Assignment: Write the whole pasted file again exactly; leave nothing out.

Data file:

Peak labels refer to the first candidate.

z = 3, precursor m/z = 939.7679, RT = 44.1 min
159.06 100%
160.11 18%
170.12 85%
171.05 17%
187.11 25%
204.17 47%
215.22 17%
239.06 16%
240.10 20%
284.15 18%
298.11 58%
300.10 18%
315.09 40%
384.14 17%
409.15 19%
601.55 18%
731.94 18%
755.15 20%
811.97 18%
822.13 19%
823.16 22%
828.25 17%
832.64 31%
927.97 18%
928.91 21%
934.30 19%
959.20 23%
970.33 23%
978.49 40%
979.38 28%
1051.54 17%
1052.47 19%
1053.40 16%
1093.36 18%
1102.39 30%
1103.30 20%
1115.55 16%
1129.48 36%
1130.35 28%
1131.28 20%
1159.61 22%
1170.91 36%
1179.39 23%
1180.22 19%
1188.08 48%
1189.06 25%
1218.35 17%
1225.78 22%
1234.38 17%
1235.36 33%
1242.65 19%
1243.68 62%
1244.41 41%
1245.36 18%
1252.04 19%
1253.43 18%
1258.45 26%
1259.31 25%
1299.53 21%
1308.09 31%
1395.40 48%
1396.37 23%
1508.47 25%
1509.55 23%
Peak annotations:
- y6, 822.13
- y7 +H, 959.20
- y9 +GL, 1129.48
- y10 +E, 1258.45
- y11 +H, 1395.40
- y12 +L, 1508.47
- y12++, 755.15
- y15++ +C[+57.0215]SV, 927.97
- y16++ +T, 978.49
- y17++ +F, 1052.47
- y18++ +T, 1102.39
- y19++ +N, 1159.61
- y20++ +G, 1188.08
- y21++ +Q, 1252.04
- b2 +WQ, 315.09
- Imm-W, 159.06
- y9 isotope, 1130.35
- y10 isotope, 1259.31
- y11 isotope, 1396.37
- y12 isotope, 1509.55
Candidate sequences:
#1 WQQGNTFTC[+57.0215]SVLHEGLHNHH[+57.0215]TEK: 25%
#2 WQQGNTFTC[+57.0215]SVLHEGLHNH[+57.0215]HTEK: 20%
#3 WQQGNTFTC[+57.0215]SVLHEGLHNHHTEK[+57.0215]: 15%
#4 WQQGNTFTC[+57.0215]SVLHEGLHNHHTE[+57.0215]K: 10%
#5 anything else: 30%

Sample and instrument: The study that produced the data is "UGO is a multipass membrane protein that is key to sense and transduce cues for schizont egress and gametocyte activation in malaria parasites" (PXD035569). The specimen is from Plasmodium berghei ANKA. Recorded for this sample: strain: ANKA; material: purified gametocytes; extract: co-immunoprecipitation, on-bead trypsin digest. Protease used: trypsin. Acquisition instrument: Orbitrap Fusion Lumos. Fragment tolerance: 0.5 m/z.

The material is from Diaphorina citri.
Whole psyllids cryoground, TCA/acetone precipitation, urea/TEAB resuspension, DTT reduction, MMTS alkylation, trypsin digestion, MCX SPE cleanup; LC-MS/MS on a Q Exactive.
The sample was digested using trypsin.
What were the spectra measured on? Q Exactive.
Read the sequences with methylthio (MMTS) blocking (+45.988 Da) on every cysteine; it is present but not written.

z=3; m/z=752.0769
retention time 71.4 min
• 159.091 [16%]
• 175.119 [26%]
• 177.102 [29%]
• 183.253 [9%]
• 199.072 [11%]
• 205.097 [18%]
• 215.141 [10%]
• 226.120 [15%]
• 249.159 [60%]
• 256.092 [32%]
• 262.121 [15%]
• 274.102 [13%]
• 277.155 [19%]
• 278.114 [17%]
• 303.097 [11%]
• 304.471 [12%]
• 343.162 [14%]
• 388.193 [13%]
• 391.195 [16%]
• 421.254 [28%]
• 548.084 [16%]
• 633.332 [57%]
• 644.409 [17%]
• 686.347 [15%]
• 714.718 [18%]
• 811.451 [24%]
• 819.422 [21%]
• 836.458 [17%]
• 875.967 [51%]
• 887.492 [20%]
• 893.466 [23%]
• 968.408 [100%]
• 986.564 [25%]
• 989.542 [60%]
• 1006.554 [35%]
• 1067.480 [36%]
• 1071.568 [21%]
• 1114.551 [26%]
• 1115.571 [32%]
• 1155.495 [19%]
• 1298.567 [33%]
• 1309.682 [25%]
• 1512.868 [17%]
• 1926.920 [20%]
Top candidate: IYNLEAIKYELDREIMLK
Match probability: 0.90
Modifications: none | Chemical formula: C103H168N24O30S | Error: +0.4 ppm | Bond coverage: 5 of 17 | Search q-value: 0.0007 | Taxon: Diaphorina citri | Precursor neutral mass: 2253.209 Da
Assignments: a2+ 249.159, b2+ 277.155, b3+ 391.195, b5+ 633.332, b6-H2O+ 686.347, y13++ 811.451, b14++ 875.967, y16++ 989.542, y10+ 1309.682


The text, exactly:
Peak labels refer to the first candidate.

z = 3, precursor m/z = 939.7679, RT = 44.1 min
159.06 100%
160.11 18%
170.12 85%
171.05 17%
187.11 25%
204.17 47%
215.22 17%
239.06 16%
240.10 20%
284.15 18%
298.11 58%
300.10 18%
315.09 40%
384.14 17%
409.15 19%
601.55 18%
731.94 18%
755.15 20%
811.97 18%
822.13 19%
823.16 22%
828.25 17%
832.64 31%
927.97 18%
928.91 21%
934.30 19%
959.20 23%
970.33 23%
978.49 40%
979.38 28%
1051.54 17%
1052.47 19%
1053.40 16%
1093.36 18%
1102.39 30%
1103.30 20%
1115.55 16%
1129.48 36%
1130.35 28%
1131.28 20%
1159.61 22%
1170.91 36%
1179.39 23%
1180.22 19%
1188.08 48%
1189.06 25%
1218.35 17%
1225.78 22%
1234.38 17%
1235.36 33%
1242.65 19%
1243.68 62%
1244.41 41%
1245.36 18%
1252.04 19%
1253.43 18%
1258.45 26%
1259.31 25%
1299.53 21%
1308.09 31%
1395.40 48%
1396.37 23%
1508.47 25%
1509.55 23%
Peak annotations:
- y6, 822.13
- y7 +H, 959.20
- y9 +GL, 1129.48
- y10 +E, 1258.45
- y11 +H, 1395.40
- y12 +L, 1508.47
- y12++, 755.15
- y15++ +C[+57.0215]SV, 927.97
- y16++ +T, 978.49
- y17++ +F, 1052.47
- y18++ +T, 1102.39
- y19++ +N, 1159.61
- y20++ +G, 1188.08
- y21++ +Q, 1252.04
- b2 +WQ, 315.09
- Imm-W, 159.06
- y9 isotope, 1130.35
- y10 isotope, 1259.31
- y11 isotope, 1396.37
- y12 isotope, 1509.55
Candidate sequences:
#1 WQQGNTFTC[+57.0215]SVLHEGLHNHH[+57.0215]TEK: 25%
#2 WQQGNTFTC[+57.0215]SVLHEGLHNH[+57.0215]HTEK: 20%
#3 WQQGNTFTC[+57.0215]SVLHEGLHNHHTEK[+57.0215]: 15%
#4 WQQGNTFTC[+57.0215]SVLHEGLHNHHTE[+57.0215]K: 10%
#5 anything else: 30%

Sample and instrument: The study that produced the data is "UGO is a multipass membrane protein that is key to sense and transduce cues for schizont egress and gametocyte activation in malaria parasites" (PXD035569). The specimen is from Plasmodium berghei ANKA. Recorded for this sample: strain: ANKA; material: purified gametocytes; extract: co-immunoprecipitation, on-bead trypsin digest. Protease used: trypsin. Acquisition instrument: Orbitrap Fusion Lumos. Fragment tolerance: 0.5 m/z.

The material is from Diaphorina citri.
Whole psyllids cryoground, TCA/acetone precipitation, urea/TEAB resuspension, DTT reduction, MMTS alkylation, trypsin digestion, MCX SPE cleanup; LC-MS/MS on a Q Exactive.
The sample was digested using trypsin.
What were the spectra measured on? Q Exactive.
Read the sequences with methylthio (MMTS) blocking (+45.988 Da) on every cysteine; it is present but not written.

z=3; m/z=752.0769
retention time 71.4 min
• 159.091 [16%]
• 175.119 [26%]
• 177.102 [29%]
• 183.253 [9%]
• 199.072 [11%]
• 205.097 [18%]
• 215.141 [10%]
• 226.120 [15%]
• 249.159 [60%]
• 256.092 [32%]
• 262.121 [15%]
• 274.102 [13%]
• 277.155 [19%]
• 278.114 [17%]
• 303.097 [11%]
• 304.471 [12%]
• 343.162 [14%]
• 388.193 [13%]
• 391.195 [16%]
• 421.254 [28%]
• 548.084 [16%]
• 633.332 [57%]
• 644.409 [17%]
• 686.347 [15%]
• 714.718 [18%]
• 811.451 [24%]
• 819.422 [21%]
• 836.458 [17%]
• 875.967 [51%]
• 887.492 [20%]
• 893.466 [23%]
• 968.408 [100%]
• 986.564 [25%]
• 989.542 [60%]
• 1006.554 [35%]
• 1067.480 [36%]
• 1071.568 [21%]
• 1114.551 [26%]
• 1115.571 [32%]
• 1155.495 [19%]
• 1298.567 [33%]
• 1309.682 [25%]
• 1512.868 [17%]
• 1926.920 [20%]
Top candidate: IYNLEAIKYELDREIMLK
Match probability: 0.90
Modifications: none | Chemical formula: C103H168N24O30S | Error: +0.4 ppm | Bond coverage: 5 of 17 | Search q-value: 0.0007 | Taxon: Diaphorina citri | Precursor neutral mass: 2253.209 Da
Assignments: a2+ 249.159, b2+ 277.155, b3+ 391.195, b5+ 633.332, b6-H2O+ 686.347, y13++ 811.451, b14++ 875.967, y16++ 989.542, y10+ 1309.682